Why Make Web Content Accessible?
All members of our Brock community navigate through and experience the world differently, and as such may have different needs for learning and accessing web content. For example, some members of our Brock community may use assistive technology and/or require accommodations to aid their learning.
Information that is presented solely through visual means will be inaccessible to blind users that require text to be read by a screen reader. Similarly, audio-only content will be inaccessible to deaf users, who may require captions, transcripts, and/or sign language interpretation to understand audio recordings or videos. Improving the accessibility of the web content allows for more users with diverse needs to access and understand that content, thereby reducing barriers to teaching and learning.
Accessibility & Sakai
Different areas Brock's learning management system (LMS), Isaak-Sakai, include features that have been implemented for accessibility, including those that support students registered with Student Accessibility Services who use assistive technology and/or require accommodations. More information on these features can be found below.
If you have questions about the accommodation process for students with disabilities please contact Student Accessibility Services.
Guidelines for Accessible Content
Creating accessible content is not only a best practice, but also a legal requirement.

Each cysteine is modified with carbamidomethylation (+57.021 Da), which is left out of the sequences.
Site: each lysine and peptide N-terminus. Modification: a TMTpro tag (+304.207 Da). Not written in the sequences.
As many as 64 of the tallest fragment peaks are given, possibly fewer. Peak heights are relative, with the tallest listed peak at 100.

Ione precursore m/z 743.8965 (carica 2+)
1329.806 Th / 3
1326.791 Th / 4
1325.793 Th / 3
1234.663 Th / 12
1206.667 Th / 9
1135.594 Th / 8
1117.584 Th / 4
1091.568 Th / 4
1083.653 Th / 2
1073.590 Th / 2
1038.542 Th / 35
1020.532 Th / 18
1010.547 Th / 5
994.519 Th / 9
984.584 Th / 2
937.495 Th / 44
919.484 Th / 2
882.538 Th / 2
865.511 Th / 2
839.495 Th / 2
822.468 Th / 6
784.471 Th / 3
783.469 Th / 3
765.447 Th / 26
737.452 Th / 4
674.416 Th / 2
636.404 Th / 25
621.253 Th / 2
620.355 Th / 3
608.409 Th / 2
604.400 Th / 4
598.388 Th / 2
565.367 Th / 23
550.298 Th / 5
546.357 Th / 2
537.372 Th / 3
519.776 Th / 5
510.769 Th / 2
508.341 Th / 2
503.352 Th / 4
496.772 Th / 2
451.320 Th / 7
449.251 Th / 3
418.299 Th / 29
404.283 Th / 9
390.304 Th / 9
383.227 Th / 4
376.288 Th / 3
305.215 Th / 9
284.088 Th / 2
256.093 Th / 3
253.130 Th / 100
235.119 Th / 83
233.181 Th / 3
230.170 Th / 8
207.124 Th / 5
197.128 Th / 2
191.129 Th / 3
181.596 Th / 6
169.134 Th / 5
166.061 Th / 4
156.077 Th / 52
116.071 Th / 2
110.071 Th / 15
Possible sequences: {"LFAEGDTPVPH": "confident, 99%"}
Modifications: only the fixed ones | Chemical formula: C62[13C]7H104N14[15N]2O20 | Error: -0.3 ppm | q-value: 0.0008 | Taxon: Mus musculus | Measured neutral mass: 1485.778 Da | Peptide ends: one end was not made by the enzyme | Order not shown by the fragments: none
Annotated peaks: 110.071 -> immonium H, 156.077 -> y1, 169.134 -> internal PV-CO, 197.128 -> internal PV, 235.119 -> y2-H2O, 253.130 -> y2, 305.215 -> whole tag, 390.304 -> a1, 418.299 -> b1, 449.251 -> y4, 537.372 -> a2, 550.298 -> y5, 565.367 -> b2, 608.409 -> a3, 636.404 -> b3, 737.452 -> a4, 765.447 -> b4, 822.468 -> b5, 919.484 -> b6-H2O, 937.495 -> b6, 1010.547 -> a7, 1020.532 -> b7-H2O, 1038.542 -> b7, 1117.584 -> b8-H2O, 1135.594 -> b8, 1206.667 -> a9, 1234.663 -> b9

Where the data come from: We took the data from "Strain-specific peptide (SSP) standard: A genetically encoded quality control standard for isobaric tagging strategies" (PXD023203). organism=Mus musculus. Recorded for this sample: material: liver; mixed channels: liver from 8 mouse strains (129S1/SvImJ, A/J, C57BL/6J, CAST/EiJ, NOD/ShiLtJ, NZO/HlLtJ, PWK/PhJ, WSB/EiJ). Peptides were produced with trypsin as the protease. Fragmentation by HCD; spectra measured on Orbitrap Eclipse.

- Perceivable: information must be presented to users in ways they can perceive (e.g. Ensuring content is accessible to users who are deaf and/or blind)
- Operable: user interface components, navigation, and structure must be operable (e.g. Making all functionality accessible via keyboard)
- Understandable: information and the operation of user interface must be understandable, and structural elements should be used in a meaningful way (e.g. Making web pages appear and operate in predictable ways)
- Robust: content must be robust enough so that it can be interpreted reliably by a wide variety of technologies, including assistive technologies (e.g. Ensuring content is compatible with current and future user agent software and other assistive technologies)
Basic Accessibility Features in Sakai
Access Keys in Sakai
Access keys allow keyboard users to jump to a specific part of a web page. If an access key is available for a given link or button, the access key will be announced by a screen reader when that link or button receives focus. The exact keyboard commands to trigger an access key depend on both your operating system and internet browser.
To invoke access keys:
- In Internet Explorer and Chrome on Windows, use Alt plus the indicated letter or number
- In Firefox for Windows, use Alt+Shift plus the indicated letter or number.
- In Safari or Firefox for Mac OS X, use Ctrl plus the indicated letter or number.
- In Chrome for Mac OS X, use Ctrl+Alt plus the indicated letter or number.
"Portal-Based" or Main Area Access Keys
Access keys available throughout Sakai include:
- Help tool: Access key - 6
- Skip to content: Access key - C
- Skip to tools list: Access key - L
- Skip to worksites: Access key - W
Tool-Specific Access Keys
Access keys that are available for most form-based tools include:
- Delete, remove, or cancel: Access key - X
- Edit or revise: Access key - E
- Refresh: Access key - U
- Save: Access key - S
- View or preview: Access key - V